|Tool of the Week|
This week we’re talking about queuing theory. That is, the mathematics behind standing in line. More broadly speaking, queuing theory is used to understand how jobs are serviced in a work environment. Think about a bank or grocery store line – people show up with various needs, maybe browse around, a teller or cashier spends some amount of time processing the customer’s needs, and finally sends them on their way. That’s the same mechanism most of us experience in our jobs, regardless of what they are.
Why does this matter? At a high level, making improvements in any domain really means increasing some output (quantity, quality, revenue, etc.) or decreasing some input (time, costs, materials, effort, etc.). Queuing theory provides a framework for analyzing a system so a data backed decision can be made. The final state (goal state) being a smooth system that reliably delivers what it is supposed to.
Sticking with the bank example, if the average amount of time it takes to service a customer- greet them, provide the work they need done, and send them on their way – is 4 minutes, and there are 1,000 people who come to the bank each day, then there is a need for 4,000 minutes of labor to be available. That works out to roughly 67 hours of human labor time. If a shift is 7 hours of work time (no breaks included), than the bank needs to staff 10 people each day to meet the needs of customers. If there is a high degree of variability in the length of time a transaction takes, the amount of labor needed becomes harder to predict. A ten percent difference in average transaction time could mean needing 9-11 workers, all of whom want a paycheck. Too many staff and the business loses money. Too few staff and the business loses customers. Decreasing variability, then, is paramount to improving the performance of the whole system. Whether a bank, a manufacturing line, a restaurant, an accounting firm, design firm, or anything else, decreasing variability creates a smoother process, and a smooth process is the goal state. Without getting too far into the math weeds, the equation that matters most in queuing theory is Little’s Law. The law is simple math;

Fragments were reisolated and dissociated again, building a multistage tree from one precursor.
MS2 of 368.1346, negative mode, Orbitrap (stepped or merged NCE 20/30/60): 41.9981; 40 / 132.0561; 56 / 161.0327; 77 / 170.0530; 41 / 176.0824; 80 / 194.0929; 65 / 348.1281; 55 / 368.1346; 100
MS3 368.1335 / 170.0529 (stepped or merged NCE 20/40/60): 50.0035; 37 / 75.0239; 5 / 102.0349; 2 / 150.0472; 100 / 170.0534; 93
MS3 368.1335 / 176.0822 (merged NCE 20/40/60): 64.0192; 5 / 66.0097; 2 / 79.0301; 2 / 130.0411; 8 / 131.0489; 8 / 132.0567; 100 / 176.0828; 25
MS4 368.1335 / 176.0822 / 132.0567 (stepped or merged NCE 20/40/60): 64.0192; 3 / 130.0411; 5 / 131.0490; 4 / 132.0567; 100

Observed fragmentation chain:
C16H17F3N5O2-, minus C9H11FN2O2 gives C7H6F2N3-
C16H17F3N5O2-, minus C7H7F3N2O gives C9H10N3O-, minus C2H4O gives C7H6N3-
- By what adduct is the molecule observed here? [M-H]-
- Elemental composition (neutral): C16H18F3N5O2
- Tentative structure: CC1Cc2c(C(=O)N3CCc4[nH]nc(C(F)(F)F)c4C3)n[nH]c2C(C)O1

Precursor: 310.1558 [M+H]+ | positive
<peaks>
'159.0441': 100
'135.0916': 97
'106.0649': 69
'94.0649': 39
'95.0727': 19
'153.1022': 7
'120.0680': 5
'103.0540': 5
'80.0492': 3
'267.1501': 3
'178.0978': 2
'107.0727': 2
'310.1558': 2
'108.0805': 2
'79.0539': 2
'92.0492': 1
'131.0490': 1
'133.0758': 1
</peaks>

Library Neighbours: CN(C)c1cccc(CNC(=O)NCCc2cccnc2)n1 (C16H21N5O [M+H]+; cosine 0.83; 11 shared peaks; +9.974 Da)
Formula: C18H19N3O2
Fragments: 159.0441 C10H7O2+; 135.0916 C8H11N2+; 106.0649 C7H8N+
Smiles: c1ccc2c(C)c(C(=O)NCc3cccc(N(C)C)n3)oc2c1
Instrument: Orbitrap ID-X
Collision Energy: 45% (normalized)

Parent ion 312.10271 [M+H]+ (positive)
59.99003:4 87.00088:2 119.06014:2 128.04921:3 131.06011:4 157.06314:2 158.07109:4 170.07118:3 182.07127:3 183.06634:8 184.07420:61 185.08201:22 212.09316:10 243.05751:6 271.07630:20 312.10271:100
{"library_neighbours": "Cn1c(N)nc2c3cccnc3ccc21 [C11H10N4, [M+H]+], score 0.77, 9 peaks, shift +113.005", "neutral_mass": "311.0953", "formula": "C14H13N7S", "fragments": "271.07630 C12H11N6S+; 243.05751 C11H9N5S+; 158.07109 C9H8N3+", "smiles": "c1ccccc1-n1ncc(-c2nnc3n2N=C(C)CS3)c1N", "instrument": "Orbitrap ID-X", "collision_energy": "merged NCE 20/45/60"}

Wip = Throughput * Cycle Time
Which means that the number of jobs in a system (Work in process, Wip) is equal to the arrival rate (Throughput) multiplied by the time it takes to process the jobs (Cycle Time). So if average arrival rate in the bank is 100 people per hour, and it takes 4 minutes (.0667 hours) to service each customer, than the average number of people in the bank is (100* .0667) = 6.67. What’s profound about the law is that it applies to any system. From the paper in a printer reservoir, to customers in a bank, to the emails in your inbox, the same law describes each system. Still with me? It’s all being tied together soon.
No matter what type of work you do, Little’s Law shows us that to make an improvement in a system, we can only pull a few strings. We can decrease the cycle time by introducing more resources, we can decrease the arrival rate by limiting what enters the system, or we can pull both strings simultaneously. The goal being to decrease Wip.
Wip is not nearly as valuable as finished goods which why it’s best to reduce it. The same way standing in line is not good or ideal for a person, a product waiting in line is not ideal. Every job that exists has some arrival rate of “work” that needs to be “serviced.” To make improvements, Little’s Law sheds a light on what strings to pull to make those improvements.